The struggle against racist systems of oppression is about Blackness, as it relates to Afr@latinidad, being acknowledged as its own entity.

Afr@Latin@s are not Black in the same way African-Americans are Black.  Some are Afr@Latin@ because they have African ancestors connected to a particular land with its own particular culture that is not the U.S.  Others are Afr@Latin@s because their experiences, culture, lineage, and personal histories are both of Latin@ or Latin American-descent and of Black descent, whether that be U.S. or diasporic.  This is particularly true of the fast growing population of Afr@Latin@s in the United States—those of Latin@ and Anglo-identifying Black descent.  Still others are Afr@Latin@ because they self-identify as both marked by Blackness and as part of a global struggle against racist oppression enacted against Latin@s and Latin Americans of African-descent.

There have been generations of Afr@Latin@s born on U.S. soil. We cannot ignore or dismiss this history. As early as the fifteenth century and into the last decades of the nineteenth, Africans moved through the slave holding societies of North, Central and South America.  Most often as slaves, though sometimes as free people of Color, they crossed false boundaries created by colonial regimes.  Over the course of a lifetime, a Black person might find themselves enslaved in Cuba, fomenting slave revolt in Haiti, and freed in New York City.

Moreover, and especially in Latin America, Blackness existed and exists along a spectrum created at the intersection of two things.  On the one hand, state-sanctioned racial codes policed and police the line between Black and white.  In Latin America, gradations of morena, quarterona and other castas further divided people of African-descent, even determining access to freedom, occupations, and education.  As a result, Black identity was never any one thing but was always stigmatized in relation to whites.  On the other hand, Blackness itself was and is deep and varied, as Africans hailing from Dahomey created families with those of Congo or Segu, and a myriad other societies and cultures over time, including those here in the Americas.  The combination created and creates conflicting racial identities.  This is why there are even Latin@s of African-descent who do not identify as ‘Afr@Latino@.’  And yet their agency is important too.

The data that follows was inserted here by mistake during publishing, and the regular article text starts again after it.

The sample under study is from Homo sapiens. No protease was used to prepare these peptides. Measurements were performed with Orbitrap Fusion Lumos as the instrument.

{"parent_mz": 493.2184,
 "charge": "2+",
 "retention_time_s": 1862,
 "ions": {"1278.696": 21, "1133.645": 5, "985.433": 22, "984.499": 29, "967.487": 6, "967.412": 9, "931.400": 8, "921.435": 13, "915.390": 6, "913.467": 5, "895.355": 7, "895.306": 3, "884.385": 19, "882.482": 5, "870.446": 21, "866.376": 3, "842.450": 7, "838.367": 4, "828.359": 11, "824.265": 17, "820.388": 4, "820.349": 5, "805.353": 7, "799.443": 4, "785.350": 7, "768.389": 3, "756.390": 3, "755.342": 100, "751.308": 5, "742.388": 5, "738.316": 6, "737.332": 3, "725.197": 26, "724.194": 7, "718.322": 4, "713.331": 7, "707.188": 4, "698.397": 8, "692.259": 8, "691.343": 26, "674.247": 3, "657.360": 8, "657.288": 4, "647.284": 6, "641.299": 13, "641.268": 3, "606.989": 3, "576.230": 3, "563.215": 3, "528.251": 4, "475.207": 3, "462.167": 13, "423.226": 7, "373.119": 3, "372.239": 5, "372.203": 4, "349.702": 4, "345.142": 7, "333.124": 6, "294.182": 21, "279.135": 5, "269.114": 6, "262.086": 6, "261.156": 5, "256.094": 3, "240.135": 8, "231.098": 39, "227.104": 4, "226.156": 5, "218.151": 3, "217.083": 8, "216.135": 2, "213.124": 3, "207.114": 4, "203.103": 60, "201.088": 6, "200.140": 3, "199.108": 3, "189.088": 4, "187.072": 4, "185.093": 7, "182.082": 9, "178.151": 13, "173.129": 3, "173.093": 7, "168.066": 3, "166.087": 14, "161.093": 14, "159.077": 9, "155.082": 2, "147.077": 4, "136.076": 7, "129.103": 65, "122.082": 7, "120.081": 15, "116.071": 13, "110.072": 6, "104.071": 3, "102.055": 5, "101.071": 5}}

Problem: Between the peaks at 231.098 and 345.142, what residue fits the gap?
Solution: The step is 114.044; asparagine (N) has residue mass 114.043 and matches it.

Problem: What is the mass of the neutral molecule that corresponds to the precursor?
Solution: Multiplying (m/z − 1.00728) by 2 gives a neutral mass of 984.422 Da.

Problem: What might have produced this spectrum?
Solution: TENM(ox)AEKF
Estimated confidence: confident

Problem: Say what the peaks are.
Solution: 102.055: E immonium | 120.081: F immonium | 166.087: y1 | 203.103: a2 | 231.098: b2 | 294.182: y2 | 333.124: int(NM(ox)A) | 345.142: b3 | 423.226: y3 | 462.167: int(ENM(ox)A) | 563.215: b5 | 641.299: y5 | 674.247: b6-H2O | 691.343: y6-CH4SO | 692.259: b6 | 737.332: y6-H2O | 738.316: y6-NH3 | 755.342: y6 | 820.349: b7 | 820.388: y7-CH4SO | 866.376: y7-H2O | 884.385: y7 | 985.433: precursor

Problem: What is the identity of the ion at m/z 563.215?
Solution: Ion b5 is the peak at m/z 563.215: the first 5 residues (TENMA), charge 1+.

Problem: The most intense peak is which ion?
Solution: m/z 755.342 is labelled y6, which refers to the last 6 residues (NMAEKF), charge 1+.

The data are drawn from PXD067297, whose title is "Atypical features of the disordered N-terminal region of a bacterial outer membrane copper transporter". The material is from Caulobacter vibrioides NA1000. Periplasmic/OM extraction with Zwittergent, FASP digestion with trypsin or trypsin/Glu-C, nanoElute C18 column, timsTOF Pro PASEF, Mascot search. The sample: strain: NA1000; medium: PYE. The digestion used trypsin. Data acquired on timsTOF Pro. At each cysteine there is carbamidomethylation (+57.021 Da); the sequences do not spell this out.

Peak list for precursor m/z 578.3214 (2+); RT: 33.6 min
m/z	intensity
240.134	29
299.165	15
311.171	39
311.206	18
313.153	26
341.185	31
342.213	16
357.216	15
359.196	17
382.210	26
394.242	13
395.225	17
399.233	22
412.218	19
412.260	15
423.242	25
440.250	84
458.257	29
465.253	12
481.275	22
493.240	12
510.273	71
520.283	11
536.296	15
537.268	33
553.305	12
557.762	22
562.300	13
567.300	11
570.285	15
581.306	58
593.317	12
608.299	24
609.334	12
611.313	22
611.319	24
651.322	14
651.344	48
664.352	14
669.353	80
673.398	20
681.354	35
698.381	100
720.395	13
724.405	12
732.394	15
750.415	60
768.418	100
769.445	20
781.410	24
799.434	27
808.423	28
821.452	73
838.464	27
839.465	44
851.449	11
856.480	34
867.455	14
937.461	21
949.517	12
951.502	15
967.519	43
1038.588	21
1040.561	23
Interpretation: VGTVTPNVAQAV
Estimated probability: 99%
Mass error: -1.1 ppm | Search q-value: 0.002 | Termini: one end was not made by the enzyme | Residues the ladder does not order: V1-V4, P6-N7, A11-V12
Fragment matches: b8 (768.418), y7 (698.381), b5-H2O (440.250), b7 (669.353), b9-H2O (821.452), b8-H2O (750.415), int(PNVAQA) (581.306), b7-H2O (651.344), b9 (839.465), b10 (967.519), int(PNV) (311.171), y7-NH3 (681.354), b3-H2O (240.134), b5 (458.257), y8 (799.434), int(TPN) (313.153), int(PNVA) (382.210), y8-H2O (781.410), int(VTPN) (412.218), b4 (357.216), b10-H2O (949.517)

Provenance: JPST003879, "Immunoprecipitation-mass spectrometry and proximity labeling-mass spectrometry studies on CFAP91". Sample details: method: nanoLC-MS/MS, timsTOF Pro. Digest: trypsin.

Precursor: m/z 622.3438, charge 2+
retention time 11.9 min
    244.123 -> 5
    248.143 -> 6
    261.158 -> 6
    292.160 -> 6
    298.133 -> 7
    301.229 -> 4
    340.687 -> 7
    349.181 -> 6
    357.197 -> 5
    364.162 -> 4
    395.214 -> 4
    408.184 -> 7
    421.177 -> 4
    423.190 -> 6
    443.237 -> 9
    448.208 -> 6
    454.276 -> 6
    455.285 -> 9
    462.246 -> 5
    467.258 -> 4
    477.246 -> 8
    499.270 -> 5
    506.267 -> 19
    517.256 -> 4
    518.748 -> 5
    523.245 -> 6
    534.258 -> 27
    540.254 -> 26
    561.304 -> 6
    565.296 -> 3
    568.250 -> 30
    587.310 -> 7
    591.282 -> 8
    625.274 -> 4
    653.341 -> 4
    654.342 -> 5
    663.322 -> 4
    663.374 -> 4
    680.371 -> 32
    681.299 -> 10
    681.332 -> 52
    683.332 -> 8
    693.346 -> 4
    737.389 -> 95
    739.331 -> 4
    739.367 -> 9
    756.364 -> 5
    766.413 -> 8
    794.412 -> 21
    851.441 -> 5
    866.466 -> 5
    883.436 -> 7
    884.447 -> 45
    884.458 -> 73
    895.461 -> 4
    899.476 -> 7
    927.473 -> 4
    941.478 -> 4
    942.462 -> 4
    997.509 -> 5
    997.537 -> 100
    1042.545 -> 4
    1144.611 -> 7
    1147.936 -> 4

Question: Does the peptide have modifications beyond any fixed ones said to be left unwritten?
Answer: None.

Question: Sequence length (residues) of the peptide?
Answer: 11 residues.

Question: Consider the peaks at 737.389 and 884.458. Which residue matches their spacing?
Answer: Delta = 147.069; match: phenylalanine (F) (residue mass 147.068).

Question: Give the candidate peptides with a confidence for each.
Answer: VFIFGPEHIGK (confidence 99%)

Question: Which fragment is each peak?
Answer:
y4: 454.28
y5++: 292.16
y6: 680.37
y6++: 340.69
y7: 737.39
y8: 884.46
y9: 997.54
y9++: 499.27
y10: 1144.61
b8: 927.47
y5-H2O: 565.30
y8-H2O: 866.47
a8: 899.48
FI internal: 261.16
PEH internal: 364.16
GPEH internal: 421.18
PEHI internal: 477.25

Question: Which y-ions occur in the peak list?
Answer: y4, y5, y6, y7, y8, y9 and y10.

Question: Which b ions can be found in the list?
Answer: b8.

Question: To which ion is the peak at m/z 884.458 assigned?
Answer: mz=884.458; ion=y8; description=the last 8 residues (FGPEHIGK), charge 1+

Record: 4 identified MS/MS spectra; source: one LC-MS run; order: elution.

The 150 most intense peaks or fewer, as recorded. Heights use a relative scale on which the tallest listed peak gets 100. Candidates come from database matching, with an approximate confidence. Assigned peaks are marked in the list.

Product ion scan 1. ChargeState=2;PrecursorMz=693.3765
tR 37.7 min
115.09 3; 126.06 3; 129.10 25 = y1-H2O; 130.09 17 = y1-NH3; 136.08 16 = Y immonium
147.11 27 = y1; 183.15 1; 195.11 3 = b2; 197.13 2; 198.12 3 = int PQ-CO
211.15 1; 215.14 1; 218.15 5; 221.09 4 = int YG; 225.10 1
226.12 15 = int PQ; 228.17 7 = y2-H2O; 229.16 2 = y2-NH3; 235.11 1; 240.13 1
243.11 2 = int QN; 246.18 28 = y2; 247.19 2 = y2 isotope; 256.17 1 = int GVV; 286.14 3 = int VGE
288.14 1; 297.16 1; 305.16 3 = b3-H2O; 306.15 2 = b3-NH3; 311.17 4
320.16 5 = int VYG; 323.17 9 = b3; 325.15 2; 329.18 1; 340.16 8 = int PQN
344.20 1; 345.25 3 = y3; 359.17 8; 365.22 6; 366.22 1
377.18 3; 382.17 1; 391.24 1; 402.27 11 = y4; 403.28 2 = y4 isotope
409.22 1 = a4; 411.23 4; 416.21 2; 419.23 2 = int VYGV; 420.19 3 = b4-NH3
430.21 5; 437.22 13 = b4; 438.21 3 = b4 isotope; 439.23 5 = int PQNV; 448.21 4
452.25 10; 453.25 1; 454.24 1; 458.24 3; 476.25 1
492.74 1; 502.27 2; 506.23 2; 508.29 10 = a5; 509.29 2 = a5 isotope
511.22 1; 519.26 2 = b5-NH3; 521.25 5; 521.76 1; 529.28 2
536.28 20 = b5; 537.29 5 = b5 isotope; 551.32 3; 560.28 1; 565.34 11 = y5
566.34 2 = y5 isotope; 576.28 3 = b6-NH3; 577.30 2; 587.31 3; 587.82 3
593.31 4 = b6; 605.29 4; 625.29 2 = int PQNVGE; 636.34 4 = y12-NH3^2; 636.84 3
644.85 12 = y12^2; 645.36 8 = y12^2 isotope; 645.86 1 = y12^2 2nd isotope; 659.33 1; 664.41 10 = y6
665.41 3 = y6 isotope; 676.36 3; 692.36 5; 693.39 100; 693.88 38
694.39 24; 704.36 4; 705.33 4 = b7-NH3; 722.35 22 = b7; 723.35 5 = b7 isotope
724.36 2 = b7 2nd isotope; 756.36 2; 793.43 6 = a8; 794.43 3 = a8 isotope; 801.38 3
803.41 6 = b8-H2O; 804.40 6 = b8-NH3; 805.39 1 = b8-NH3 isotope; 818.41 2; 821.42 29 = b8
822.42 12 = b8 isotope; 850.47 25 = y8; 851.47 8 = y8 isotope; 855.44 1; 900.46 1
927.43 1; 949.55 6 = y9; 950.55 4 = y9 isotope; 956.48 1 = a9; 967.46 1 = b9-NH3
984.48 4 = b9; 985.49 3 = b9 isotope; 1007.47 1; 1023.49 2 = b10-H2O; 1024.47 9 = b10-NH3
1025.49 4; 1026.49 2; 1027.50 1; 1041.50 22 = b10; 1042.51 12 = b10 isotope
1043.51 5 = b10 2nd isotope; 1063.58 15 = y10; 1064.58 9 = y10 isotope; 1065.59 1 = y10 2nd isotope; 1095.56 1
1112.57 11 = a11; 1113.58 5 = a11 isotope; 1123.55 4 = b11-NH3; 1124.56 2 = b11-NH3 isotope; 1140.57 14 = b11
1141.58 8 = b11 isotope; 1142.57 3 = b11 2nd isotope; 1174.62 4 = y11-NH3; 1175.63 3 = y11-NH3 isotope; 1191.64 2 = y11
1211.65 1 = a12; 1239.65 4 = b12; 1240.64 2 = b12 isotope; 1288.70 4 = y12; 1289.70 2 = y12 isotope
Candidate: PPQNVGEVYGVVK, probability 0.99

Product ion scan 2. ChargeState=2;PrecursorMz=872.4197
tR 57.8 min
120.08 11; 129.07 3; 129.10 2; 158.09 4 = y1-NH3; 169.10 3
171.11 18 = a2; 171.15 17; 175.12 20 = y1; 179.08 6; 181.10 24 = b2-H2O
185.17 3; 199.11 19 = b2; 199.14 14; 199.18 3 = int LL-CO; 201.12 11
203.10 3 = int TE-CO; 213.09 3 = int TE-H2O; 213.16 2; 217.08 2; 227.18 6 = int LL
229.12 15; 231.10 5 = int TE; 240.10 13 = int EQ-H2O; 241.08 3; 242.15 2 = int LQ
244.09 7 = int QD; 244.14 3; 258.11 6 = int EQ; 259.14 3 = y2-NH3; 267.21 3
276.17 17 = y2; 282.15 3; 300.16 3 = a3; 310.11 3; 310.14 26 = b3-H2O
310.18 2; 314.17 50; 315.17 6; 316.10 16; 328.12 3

This is our history.  ‘Afr@latinidad’ is not linear.  But our struggle creates commonalities.  Because Afr@Latin@s usually don’t match a specific “Latin@” image, we are forced to negotiate our identity and are discursively or personally positioned as outsiders in ‘Latin@’ spaces.  The struggle for inclusion, rights, and resources is also about our children, grandchildren, and kin.  And while relations between Afro@Latin@s and African-Americans, or Caribbean and Latin American folk who identify as indigenous or white, have never been perfect, bonds existed and continue to be formed.  We cannot dismiss or police individuals for how they have structured their families, and we must not think we can dictate individuals racial identities to them.  Self-identification is key.